The NTC was also accused of not delimiting the scope of the examination. Many protested but the examination came off.
In all these, the government’s agenda is to legitimise the continued professionalisation of teachers. As Former Prime Minister David Cameron and the Deputy Prime Minister Nick Clegg aptly put in their joint foreword of 2010 white paper on the ” Importance of Teaching in the UK,” ” The first and most important lesson is that no education system can be better than the quality of its teachers”.
They further stated that every government must work towards recruiting the best as in done in South Korea, Norway and Finland.
These countries recruit top 5 per cent of graduates to teach as in South Korea and top 10 per cent as done in Finland. But was teacher licensing the best answer to teacher quality considering the way and manner in which it was carried out?
The current government I supposed hurriedly want to achieve some aims. Many speculated the policy interest was as a result of the government’s inability to sustain the public wage bill, and resorting to an artificial mechanism such as teacher licensing the other cojoined twins— newly trained teachers being enrolled into the mandatory national service for a year before qualifying for posting to the classroom as substantive teachers.
This may score some political points and a prudent policy from the perspective of professionalism, however, it hurts many aspects of public life, just as the “Abolishing of Teacher Trainees Allowance” in 2015 by then NDC government now in opposition.
A factor many political watchers claim has influenced Mr Mahama’s losing the elections in December 2016. This has also been attributed largely to the fact that then opposition party, the NPP used it as a major trump card(no pun intended) to campaign against the government.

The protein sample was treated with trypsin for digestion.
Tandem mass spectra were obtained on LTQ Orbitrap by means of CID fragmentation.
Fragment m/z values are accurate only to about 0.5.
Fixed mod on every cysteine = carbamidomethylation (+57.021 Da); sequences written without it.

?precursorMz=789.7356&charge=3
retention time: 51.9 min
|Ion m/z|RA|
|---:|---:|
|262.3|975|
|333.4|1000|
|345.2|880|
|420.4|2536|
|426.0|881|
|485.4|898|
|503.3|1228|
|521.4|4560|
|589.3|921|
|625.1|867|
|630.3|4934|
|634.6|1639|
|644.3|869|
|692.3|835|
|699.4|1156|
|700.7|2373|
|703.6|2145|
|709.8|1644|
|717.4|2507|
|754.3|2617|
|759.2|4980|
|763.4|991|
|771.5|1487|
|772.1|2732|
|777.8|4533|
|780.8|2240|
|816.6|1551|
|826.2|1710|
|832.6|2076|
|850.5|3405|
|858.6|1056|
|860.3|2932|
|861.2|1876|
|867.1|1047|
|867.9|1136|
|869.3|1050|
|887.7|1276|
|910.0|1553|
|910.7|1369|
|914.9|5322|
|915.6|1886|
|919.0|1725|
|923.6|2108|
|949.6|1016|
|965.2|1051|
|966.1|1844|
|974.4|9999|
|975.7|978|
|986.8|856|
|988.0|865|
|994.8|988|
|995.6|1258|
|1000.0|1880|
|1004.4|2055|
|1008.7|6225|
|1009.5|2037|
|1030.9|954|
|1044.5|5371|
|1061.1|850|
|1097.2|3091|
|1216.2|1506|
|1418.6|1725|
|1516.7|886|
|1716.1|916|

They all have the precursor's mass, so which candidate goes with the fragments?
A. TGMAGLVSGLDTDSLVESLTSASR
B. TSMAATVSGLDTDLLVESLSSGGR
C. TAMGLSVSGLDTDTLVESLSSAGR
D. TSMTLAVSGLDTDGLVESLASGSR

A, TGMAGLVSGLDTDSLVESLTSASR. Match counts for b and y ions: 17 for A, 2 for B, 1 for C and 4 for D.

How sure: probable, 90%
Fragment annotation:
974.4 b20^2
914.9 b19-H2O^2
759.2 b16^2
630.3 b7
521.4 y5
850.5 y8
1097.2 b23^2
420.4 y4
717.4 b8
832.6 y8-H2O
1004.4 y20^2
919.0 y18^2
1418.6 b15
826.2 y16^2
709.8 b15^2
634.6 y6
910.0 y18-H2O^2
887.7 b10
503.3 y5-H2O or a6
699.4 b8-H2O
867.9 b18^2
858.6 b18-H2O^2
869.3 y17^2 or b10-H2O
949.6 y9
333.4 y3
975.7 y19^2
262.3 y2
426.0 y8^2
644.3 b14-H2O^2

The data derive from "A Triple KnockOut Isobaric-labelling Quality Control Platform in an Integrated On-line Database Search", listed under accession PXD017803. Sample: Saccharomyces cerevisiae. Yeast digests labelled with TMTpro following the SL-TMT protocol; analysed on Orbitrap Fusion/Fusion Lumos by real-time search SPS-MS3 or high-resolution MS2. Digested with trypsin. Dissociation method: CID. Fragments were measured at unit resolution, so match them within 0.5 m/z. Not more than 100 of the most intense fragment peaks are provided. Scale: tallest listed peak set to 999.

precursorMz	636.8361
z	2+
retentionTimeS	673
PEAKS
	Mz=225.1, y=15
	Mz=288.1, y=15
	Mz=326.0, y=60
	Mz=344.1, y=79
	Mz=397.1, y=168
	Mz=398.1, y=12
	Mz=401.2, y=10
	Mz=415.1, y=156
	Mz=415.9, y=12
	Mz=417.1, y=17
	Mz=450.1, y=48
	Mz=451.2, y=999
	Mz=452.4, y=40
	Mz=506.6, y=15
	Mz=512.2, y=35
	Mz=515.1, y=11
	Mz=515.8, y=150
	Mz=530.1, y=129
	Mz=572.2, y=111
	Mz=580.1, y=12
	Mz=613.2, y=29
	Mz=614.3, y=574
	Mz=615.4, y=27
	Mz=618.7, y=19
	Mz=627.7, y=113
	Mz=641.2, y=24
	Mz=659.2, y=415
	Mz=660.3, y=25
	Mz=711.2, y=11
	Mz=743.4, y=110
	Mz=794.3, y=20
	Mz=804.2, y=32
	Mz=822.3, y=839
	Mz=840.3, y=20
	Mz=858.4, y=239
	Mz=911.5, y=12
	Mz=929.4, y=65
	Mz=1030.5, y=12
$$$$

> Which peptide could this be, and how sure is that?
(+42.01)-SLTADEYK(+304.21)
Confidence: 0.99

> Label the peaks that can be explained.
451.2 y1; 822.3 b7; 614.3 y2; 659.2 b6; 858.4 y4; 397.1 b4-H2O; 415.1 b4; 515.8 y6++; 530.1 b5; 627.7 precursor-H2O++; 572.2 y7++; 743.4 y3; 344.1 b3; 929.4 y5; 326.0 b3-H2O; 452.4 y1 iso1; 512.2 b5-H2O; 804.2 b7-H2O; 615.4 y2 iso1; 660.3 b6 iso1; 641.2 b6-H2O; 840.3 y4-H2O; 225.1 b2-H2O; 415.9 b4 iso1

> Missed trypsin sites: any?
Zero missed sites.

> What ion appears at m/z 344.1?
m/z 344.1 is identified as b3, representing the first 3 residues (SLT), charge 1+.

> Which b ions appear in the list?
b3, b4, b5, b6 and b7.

As an advocate education policy that seeks to ensures equity in society, I believe that policy was also not well thought through because it appeals to a section of Ghanaian public that enters college of education in Ghana, which is usually marginalised and those who mostly may not be able to afford expensive university fees(emphasis).
The announcement by former President Mahama and the flagbearer of the NDC, on December 23, 2019 projects a certain payback in reversing the policy but sound more political.
Teacher licensing hurt many teacher trainees and many young people are not so much enthused about the existing array of testing systems.
The announcement of former President Mahama, the opposition flagbearer, could be a payback policy interest to also win votes base on the unpopularity of the licensing examination.
I strongly uphold teacher licensing as a policy regime we must relook out going into the future and modelling our Teacher Training Curriculum to hold these vital components of our education value chain to a more quality standard. Whether these announcements will deliver political votes I leave that to the electorates in December 2020.